Former President Bill Clinton Unable to Spark Led Zeppelin Reunion
Being a former president just doesn't come with the clout it used to. Bill Clinton may still have some sway when it comes to brokering peace between warring nations, but as a rock 'n' roll powerbroker, he recently fell flat.
According to the CBS "60 Minutes Overtime" webcast, which ran May 6, Clinton was recruited to encourage Led Zeppelin to reunite for the Superstorm Sandy benefit concert last year and failed to convince the British rock royalty to give it one more go onstage.
Robin Hood Foundation executive director David Saltzman told the webcast that he and film executive Harvey Weinstein flew to Washington to ask Clinton if he would personally make the request, since the surviving members of Led Zeppelin--vocalist Robert Plant, guitarist Jimmy Page, and bassist John Paul Jones--were in Washington right before the benefit show for the Kennedy Center Honors.
Considering the love the members of Zep have historically had for the ladies, maybe they should have sent Hillary instead.
That Clinton was unable to motivate Led Zeppelin to perform for the first time since their one-night reunion show in London in 2007 shouldn’t exactly surprise anyone. During a press conference in London in September 2012 to promote the release of their Celebration Day DVD, which came out at the end of last year and captured the 2007 concert, the members of Zeppelin deflected questions about a possible reunion.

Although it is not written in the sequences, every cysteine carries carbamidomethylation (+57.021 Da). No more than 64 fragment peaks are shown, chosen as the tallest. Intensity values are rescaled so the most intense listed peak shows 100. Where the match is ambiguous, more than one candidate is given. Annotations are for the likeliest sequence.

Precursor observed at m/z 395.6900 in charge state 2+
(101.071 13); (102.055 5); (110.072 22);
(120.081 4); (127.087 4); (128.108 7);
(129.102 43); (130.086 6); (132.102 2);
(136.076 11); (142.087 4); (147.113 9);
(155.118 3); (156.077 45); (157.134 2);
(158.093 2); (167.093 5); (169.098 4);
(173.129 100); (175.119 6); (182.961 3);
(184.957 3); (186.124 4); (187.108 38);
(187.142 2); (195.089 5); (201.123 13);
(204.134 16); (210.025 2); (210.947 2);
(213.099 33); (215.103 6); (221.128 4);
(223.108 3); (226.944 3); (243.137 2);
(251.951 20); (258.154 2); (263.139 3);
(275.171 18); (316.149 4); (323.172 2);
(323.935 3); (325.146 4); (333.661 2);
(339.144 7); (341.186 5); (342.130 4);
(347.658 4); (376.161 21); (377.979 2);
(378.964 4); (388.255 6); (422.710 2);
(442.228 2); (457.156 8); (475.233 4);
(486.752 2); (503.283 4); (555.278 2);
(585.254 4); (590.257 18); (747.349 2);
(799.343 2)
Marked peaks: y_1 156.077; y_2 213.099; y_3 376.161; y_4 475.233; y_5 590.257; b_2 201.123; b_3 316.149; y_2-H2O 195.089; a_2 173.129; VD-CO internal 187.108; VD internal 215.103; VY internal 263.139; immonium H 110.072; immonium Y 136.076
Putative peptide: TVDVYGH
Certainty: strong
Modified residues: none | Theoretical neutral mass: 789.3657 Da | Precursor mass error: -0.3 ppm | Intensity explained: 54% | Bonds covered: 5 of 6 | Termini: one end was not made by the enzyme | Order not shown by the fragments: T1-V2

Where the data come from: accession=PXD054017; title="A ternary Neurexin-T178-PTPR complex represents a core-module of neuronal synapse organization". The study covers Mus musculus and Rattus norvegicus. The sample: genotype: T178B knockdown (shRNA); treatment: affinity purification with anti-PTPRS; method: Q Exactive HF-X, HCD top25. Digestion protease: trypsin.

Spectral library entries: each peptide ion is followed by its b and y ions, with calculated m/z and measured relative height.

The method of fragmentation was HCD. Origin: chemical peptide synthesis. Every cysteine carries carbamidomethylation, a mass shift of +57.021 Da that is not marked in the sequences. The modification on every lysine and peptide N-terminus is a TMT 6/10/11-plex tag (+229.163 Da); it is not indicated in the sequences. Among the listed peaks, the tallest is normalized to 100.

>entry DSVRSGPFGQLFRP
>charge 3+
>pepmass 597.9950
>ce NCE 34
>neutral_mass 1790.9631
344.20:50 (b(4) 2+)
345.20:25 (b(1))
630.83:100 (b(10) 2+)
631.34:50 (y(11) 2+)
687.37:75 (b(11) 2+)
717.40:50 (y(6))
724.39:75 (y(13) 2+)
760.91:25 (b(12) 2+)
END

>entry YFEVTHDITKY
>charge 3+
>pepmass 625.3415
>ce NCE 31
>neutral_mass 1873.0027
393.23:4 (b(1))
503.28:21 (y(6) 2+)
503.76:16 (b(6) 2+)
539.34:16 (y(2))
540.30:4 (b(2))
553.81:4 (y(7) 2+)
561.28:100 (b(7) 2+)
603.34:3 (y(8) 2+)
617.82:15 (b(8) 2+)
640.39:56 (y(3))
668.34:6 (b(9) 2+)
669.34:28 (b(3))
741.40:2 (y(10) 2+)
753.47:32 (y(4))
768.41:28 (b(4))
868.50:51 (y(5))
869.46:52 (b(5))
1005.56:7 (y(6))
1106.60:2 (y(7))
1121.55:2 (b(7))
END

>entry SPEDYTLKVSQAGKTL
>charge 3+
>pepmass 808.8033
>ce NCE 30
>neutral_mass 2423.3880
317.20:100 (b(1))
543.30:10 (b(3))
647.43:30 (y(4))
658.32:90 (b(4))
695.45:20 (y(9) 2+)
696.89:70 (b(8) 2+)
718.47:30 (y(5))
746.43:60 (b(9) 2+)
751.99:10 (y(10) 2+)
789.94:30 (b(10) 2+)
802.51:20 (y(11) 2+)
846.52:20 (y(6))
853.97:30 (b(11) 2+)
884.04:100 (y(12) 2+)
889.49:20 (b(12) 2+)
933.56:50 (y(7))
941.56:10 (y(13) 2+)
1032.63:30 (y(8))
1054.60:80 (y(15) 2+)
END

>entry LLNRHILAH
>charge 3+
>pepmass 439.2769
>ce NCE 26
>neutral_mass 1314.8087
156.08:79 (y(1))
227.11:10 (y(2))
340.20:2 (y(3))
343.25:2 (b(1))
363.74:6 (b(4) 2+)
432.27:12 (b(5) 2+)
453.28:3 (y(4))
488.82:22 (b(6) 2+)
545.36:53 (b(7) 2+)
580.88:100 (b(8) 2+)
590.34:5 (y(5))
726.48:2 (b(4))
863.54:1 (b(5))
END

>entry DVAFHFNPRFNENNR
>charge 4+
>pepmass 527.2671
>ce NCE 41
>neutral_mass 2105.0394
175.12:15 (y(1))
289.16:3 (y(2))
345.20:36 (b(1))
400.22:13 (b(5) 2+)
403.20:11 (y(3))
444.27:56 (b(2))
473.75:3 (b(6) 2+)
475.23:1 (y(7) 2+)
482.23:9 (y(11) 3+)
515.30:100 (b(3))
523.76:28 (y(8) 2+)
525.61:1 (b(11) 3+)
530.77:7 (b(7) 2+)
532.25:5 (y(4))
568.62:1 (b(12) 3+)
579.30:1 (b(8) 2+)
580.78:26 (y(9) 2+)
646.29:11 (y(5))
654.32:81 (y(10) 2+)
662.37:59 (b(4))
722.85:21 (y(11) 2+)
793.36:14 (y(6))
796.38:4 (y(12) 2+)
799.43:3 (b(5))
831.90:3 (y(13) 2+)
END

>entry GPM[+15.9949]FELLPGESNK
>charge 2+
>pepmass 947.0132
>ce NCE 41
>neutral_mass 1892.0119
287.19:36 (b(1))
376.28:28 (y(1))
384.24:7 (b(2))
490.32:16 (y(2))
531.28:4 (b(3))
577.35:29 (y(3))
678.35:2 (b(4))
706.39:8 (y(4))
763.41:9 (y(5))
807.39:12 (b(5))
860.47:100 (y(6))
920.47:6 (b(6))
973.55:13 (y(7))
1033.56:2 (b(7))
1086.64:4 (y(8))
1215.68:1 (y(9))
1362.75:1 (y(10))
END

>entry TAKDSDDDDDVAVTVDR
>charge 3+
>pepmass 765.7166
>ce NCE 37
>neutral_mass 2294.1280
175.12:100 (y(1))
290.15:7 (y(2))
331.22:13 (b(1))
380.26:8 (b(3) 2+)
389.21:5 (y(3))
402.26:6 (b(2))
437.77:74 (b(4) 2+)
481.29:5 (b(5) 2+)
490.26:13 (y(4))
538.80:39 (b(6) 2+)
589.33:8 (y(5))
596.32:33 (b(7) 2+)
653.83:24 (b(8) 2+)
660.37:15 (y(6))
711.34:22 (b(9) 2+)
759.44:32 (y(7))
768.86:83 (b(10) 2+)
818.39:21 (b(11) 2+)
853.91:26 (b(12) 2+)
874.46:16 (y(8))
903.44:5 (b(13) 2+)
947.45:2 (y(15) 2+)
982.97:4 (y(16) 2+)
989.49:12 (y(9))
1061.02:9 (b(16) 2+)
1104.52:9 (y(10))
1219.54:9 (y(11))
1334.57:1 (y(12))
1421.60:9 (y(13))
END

When asked, "At any point, did you think, 'That was great. I can fancy doing more of this'--and if not, why not?" Jimmy Page replied, "Actually, can I ask you all a question? You’ve all been to see the film. Did you enjoy it? Then we’ve done our job, haven’t we?"
The following month in New York, the band was even more direct. When an AP reporter asked, "Is this in anticipation for something even bigger for the band?" Plant joked, "We’d been thinking about all sorts of things, and then we can’t remember what we were thinking about..." before pausing and directing a single expletive at the journalist, "Schmuck."
Toning the mood, Page added, "This time, four years ago would have been rehearsing to get to the O2 [reunion]. In December it will be five years since the 02. So that’s a number of years of passing between. So it seems unlikely if there wasn’t a whisper or a hint that we would get together to do something or other, even two years ago, or whatever. Seems pretty unlikely, doesn’t it?"